He’s currently on my desk at work because I’ve been carrying him around in my backpack since I found him lying in the middle of my bedroom floor.
What’s odd about this is that my chess table was sequestered in the corner of my bedroom, obscured by my coffee table which was supporting a rather large TV at the time and the possibility of a chess piece not only escaping the confines of the table but also traversing halfway across my bedroom was pretty far fetched. I mean, granted the rook hangs out at the edge of the board so he does have the greatest chances for escape, but managing the rocky terrain of the coffee table and the stacks of books and DVD’s I had surrounding the area? At his size? Unlikely.
I picked him up, set him on my desk, and considered him for a moment.
One of my housemates came up just then and with a puzzled look on their face asked what I was doing. Apparently having someone living in your house who sits in the solitude of their room in the dark and the silence staring at chess pieces is cause for concern.
I explained the situation.
Their puzzled expression remained unchanged. No one understands me.
I decided the rook was just looking for someone to hang out with, so I set him on my keyboard, went about my business.
I put him in my backpack, took him to work the next morning. I thought the whole affair was rather amusing.
Made a Facebook post about it to see if anyone thought it was as amusing as I. Theories were posed as to the cause of the ostracization of the wayward chess piece but nothing conclusive was reached.
Now, the reason I had to specify “a la chess” is because a friend of mine said:
“May I have its head and wings? Yes, I’m serious. This is assuming the little guy is already dead…”
This caused a great deal more confusion in me which the original situation that began this entire narrative failed to achieve. When I read this, I picked up the small, wooden castle-shaped item and after close scrutiny failed to see what this woman was talking about. I had no choice but to Google “rook” and see if there was some other definition of the term to which I was previously unaware of.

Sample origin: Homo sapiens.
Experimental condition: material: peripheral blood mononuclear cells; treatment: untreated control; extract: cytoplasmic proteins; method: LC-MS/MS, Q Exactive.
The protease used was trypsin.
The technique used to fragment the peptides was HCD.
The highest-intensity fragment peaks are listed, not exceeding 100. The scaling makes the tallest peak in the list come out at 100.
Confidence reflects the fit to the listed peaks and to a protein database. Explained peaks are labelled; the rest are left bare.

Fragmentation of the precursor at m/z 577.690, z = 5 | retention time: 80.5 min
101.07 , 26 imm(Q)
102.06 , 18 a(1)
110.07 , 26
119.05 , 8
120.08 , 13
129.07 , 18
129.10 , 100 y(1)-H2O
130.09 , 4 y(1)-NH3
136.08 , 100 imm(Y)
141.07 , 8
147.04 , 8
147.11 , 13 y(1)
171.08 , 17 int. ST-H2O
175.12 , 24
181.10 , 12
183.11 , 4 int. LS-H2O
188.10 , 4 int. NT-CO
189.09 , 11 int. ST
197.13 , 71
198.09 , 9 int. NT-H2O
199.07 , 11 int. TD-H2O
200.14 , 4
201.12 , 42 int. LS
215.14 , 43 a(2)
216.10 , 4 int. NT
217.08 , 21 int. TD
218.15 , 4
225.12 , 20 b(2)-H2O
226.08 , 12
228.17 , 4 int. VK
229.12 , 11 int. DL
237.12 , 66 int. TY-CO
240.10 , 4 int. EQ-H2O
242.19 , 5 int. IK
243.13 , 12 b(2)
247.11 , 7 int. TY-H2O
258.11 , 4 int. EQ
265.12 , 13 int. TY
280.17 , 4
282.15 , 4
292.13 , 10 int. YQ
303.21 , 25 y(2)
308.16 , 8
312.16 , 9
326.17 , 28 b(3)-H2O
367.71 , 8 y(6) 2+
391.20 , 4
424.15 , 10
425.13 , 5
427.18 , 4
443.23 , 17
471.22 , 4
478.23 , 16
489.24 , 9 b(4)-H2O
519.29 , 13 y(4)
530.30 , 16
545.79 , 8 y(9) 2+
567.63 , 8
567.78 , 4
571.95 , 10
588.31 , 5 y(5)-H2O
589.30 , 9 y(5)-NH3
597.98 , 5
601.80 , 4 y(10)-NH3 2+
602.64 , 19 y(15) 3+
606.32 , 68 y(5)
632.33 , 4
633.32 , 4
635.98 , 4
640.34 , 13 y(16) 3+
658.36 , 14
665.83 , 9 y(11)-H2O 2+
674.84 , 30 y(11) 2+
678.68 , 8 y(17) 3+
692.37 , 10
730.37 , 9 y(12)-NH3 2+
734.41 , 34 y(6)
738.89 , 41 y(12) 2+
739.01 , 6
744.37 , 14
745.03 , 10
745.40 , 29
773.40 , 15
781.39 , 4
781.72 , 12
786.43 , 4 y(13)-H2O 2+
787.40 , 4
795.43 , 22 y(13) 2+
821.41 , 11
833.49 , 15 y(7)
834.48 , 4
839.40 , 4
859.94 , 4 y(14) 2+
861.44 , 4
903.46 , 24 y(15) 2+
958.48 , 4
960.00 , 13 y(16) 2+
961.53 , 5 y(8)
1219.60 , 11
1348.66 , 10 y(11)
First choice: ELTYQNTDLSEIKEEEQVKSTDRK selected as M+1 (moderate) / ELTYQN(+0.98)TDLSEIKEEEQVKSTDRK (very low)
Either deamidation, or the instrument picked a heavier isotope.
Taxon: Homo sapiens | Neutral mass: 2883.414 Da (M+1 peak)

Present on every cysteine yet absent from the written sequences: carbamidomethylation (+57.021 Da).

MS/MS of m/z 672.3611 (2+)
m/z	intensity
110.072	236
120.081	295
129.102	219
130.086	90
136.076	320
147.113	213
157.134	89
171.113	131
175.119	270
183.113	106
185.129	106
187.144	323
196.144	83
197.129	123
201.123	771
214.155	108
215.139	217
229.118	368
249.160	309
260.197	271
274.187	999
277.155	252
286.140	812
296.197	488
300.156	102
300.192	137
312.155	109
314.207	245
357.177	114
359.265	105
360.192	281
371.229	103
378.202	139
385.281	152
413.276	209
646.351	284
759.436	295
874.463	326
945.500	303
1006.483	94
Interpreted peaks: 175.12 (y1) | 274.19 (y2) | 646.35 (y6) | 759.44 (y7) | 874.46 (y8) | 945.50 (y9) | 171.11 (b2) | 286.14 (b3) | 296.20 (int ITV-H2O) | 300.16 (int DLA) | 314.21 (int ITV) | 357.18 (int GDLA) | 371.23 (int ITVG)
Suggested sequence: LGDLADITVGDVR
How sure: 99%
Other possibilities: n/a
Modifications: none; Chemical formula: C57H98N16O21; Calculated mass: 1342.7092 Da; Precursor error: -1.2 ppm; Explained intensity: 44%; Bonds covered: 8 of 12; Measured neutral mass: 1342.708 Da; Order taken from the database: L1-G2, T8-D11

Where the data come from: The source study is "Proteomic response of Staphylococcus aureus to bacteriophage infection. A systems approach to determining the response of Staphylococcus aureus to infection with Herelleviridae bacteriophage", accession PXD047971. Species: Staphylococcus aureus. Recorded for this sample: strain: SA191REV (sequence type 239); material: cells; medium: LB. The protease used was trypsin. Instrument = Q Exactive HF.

“The Rook (Corvus frugilegus) is a member of the Corvidae family in the passerine order of birds. Named by Linnaeus in 1758, the species name frugilegus is Latin for “food-gathering”.”
I was simultaneously relieved and grossed out. I tried to imagine what her mind conjured up when she read my Facebook post: my bedroom floor, a medium-sized black bird, writhing and twitching in the throes of death in the middle of the carpet, perhaps flown in through some random window. me, butcher knife in hand, sawing off the poor thing’s head, eyes bulging wildly, wrenching the wings from it’s poor lifeless body, tossing its useless torso aside, head and wings held up in victory as I scream, “yes! Yes you may have it’s head and wings! I have gathered them for you to…to…to do whatever it is you do with dead bird’s heads and wings!”.
So. Hence the “A la chess. ‘Cuz, dude. I don’t do bird massacree’s.
While I was at work I was determined to try and get my rubberband ball to balance on his head. I was repeatedly unsuccessful. Abject fail. Rook fail. Rubberband ball fail. I found flipping him upside down seem to resolve the problem. Thought he looked a bit Atlas-ish. Peers had great fun strolling by and knocking his multicolored orb from his slightly unbalanced pedestal. Which bounces. Well. And for some distance.
So this stupid little thing has been hanging out in my backpack ever since. Keep mistaking it for my lipstick. I recently rearranged my room and relocated the chess table. I asked some of the pawns if they knew anything about the rook’s exodus but they were less than forthcoming. They know something. Wee daft little bastards. I think more aggressive interrogation techniques may be required.